Borough Will Not
Accept Scrip Of
School District
Plea of Local Merchants
To Accept Scrip
is Defeated By a
5-2 Vote
The Ledger Reports

So, the merchants found themselves accepting scrip while the Borough collected cash. In the words of Mrs. Anna Brewer, whose name appears on the envelope containing the discovery notes, "Mr., Hancher (the Board Secretary) had quite a time with them (scrip). Teachers couldn't go out of town... they couldn't pay taxes."

In summary, a combination of events appear to have forced Ellwood City School District into issuing depression scrip. First, there was questionable behavior on the part of three key persons associated with the School district: a tax collector, a former school Superintendent, and a former School Board Secretary. Second, the school district lost money in a failed bank and miscalculated the percentage rate on a much needed bond issue. Third, and perhaps most significantly, the Board put off delinquent tax collection until it was too late.

The existence of the scrip came to light when the author purchased an envelope containing four printer's proofs: three five-dollar denominations and one ten-dollar denomination. Each note was overprinted on its face in red "/V/O/I/D/ PRINTER'S COPY" in two lines. The proof, or specimen notes, are printed on heavy white paper while records indicate that the actual issue was "bound in perforated books, and numbered consecutively by corresponding numbers on each certificate, and stub thereof." The five-dollar notes are printed in royal blue ink while the ten-dollar notes are orange. A one-dollar specimen note printed in light green was discovered later. Research reveals that only three denominations were issued: ones, fives, and tens. According to school district records the total issue was broken down in the following manner:

10,000 of the par value of $1.00 each totaling $10,000
2,000 of the par value of $5.00 each totaling $10,000
500 of the par value of $10.00 each totaling $ 5,000
1,500 Notes issued Total value $25,000

The face of each note displays the seal of the Ellwood City School District. The signature of H. W. Smith, school board President, is in the lower right hand corner and the signature of G. B. Hancher, school board Secretary, is in the lower left corner. Only one specimen note (purchased by the author from a former school employee who saved it from the incinerator) shows a partial serial number in the upper left corner. The complete serial number, 11018, is visible only when the note is turned sideways.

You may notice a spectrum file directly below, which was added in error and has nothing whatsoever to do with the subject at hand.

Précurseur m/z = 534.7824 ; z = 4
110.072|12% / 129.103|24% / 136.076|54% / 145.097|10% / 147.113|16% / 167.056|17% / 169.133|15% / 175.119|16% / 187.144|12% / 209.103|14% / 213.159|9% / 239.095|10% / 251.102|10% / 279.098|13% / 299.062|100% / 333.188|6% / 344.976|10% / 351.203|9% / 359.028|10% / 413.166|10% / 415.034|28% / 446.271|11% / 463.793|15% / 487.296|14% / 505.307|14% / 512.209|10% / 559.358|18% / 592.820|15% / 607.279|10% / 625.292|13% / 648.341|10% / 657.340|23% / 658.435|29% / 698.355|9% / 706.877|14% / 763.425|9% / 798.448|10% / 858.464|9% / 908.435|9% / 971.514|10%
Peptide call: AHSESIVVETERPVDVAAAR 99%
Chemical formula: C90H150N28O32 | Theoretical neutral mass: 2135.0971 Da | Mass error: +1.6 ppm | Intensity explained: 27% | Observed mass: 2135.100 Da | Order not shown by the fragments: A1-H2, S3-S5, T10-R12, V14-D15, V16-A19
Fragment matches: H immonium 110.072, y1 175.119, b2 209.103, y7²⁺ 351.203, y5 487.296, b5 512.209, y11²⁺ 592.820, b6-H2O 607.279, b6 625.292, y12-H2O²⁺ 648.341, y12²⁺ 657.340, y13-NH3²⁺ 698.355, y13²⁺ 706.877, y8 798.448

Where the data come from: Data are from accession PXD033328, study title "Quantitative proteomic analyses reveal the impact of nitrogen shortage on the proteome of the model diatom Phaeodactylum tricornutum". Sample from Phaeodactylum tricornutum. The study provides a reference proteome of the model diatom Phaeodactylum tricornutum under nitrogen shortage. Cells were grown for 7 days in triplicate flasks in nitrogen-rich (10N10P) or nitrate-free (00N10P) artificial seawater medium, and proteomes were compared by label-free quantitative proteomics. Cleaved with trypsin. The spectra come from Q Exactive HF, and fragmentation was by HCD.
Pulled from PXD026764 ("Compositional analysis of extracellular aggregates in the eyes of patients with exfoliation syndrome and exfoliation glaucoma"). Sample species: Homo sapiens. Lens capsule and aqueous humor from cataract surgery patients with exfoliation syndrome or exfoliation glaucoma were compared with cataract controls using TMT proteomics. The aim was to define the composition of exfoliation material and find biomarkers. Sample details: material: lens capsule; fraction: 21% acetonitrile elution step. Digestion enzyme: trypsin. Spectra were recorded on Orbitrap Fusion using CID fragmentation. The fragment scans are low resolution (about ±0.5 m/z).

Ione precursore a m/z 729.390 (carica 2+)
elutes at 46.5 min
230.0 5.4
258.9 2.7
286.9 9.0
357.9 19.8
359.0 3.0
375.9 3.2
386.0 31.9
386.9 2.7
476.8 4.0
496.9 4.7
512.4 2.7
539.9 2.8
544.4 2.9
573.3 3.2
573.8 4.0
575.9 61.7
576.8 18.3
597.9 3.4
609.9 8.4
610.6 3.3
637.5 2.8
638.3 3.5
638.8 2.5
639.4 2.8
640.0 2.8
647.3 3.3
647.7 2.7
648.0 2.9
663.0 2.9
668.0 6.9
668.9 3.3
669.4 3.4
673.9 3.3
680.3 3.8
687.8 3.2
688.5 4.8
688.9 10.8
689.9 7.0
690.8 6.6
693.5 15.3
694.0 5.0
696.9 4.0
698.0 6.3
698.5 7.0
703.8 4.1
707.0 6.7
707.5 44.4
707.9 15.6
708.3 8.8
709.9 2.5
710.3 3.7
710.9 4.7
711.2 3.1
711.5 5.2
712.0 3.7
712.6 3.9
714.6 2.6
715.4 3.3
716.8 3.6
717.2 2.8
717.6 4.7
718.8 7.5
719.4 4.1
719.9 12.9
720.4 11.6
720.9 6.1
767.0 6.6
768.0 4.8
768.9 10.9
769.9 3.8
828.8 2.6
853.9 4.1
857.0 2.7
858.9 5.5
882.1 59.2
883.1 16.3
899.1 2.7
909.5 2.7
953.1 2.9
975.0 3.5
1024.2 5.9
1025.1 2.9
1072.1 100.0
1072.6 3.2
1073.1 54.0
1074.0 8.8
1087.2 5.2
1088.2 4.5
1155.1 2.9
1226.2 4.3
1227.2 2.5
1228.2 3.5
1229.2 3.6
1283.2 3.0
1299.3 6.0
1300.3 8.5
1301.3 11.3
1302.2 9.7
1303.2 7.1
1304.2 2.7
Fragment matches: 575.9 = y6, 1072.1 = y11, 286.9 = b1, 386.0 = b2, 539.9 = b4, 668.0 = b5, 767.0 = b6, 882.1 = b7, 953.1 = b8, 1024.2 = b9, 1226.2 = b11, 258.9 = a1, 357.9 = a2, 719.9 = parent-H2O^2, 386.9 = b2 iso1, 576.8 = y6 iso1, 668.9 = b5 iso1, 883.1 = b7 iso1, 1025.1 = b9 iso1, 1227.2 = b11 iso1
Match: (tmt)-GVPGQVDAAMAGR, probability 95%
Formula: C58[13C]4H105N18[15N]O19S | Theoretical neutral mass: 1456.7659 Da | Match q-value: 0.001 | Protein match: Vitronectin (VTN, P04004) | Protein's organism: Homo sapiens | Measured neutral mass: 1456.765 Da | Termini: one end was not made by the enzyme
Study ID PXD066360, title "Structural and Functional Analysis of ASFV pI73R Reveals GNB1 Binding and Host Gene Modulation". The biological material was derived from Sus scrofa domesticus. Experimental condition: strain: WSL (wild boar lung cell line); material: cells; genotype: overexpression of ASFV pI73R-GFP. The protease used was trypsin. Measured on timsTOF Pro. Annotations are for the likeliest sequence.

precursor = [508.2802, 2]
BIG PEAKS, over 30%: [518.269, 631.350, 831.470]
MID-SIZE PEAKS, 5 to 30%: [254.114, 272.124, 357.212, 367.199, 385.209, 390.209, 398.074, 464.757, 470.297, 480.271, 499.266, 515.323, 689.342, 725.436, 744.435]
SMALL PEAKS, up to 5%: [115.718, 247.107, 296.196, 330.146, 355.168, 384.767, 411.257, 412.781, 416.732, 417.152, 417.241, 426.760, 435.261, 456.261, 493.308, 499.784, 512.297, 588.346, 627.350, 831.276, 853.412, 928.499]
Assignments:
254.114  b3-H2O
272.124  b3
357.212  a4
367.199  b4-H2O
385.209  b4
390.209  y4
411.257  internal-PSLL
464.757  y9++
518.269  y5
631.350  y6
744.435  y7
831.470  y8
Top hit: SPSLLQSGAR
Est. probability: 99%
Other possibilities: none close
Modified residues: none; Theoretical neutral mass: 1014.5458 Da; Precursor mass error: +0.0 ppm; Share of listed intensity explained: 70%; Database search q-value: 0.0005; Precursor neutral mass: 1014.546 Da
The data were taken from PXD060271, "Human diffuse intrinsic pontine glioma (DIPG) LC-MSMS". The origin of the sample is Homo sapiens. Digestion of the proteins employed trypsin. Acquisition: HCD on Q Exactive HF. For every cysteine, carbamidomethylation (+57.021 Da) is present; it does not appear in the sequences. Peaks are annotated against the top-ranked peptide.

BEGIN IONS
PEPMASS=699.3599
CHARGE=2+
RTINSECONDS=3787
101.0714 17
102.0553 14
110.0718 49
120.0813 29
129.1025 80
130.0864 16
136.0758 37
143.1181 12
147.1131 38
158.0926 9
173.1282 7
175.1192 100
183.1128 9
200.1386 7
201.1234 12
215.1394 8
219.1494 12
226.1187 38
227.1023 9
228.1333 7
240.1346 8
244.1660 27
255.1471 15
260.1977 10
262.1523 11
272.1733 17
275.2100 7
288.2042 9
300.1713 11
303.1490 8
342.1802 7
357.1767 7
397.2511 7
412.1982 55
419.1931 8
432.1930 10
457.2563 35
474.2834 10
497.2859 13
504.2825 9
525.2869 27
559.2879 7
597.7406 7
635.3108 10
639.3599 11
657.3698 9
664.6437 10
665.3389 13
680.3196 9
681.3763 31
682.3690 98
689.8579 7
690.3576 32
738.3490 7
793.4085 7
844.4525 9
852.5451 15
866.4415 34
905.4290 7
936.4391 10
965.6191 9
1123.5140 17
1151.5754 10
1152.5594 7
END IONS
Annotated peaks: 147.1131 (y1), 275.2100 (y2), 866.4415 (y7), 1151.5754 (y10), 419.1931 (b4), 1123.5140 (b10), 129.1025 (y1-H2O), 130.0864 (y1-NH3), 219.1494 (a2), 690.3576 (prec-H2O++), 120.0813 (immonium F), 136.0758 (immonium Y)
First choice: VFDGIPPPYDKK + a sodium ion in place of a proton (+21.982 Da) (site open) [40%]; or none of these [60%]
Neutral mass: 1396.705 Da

The back features a statement of indebtedness as well as a view of Lincoln High School, built in 1926, and still in use today. All specimen and regular- issue notes were printed by the Steele Print Shop in Ellwood City. The Steele Print Shop is still in operation, unfortunately, the present owner reports that early company records concerning the scrip were discarded sometime on the mid 1950’s.

Mr. Marshall, deceased, was a prominent citizen whose son was an elementary school principal for some years in the Ellwood City School District. Mrs. Brewer and Mrs. Rouse are former school secretaries who presently reside in Ellwood City. When questions concerning the whereabouts of the notes were put to Mrs. Rouse, she said that when the archives were cleaned out (ca. 1944) she received permission from Superintendent J. Ellis Bell to give Mr. Marshall some of the notes. "Others were destroyed" in her words, but she believes that some may be in the hands of individuals who did not redeem them.

When asked, Mrs. Brewer corrected the notation on the envelope reporting that she did not, in fact, destroy the scrip. They were destroyed by G. Glaine Hancher, the school board Secretary. Mrs. Brewer described the redeemed scrip as being "packed in a box ... probably destroyed." She also recalls that some notes were not redeemed. This was verified in a school district audit entry dated June 30, 1937. It recorded a total of $15 worth of unredeemed scrip. The denominations of the notes that remain outstanding cannot be verified since the ledger containing that information is unavailable. Mrs. Brewer seems to recall that only one-dollar notes remain unredeemed. She speculates that higher denominations would have represented too large a sum to sacrifice for a souvenir during the Great Depression.

Since the discovery of the first four notes, a set of specimen notes have surfaced along with a single five-dollar note. It appears that all that remains of the printer's proofs submitted in April of 1933 are two ten-dollar specimen notes, five five-dollar specimen notes and one one-dollar note. Repeated efforts to confirm the existence of any of the unredeemed notes have failed.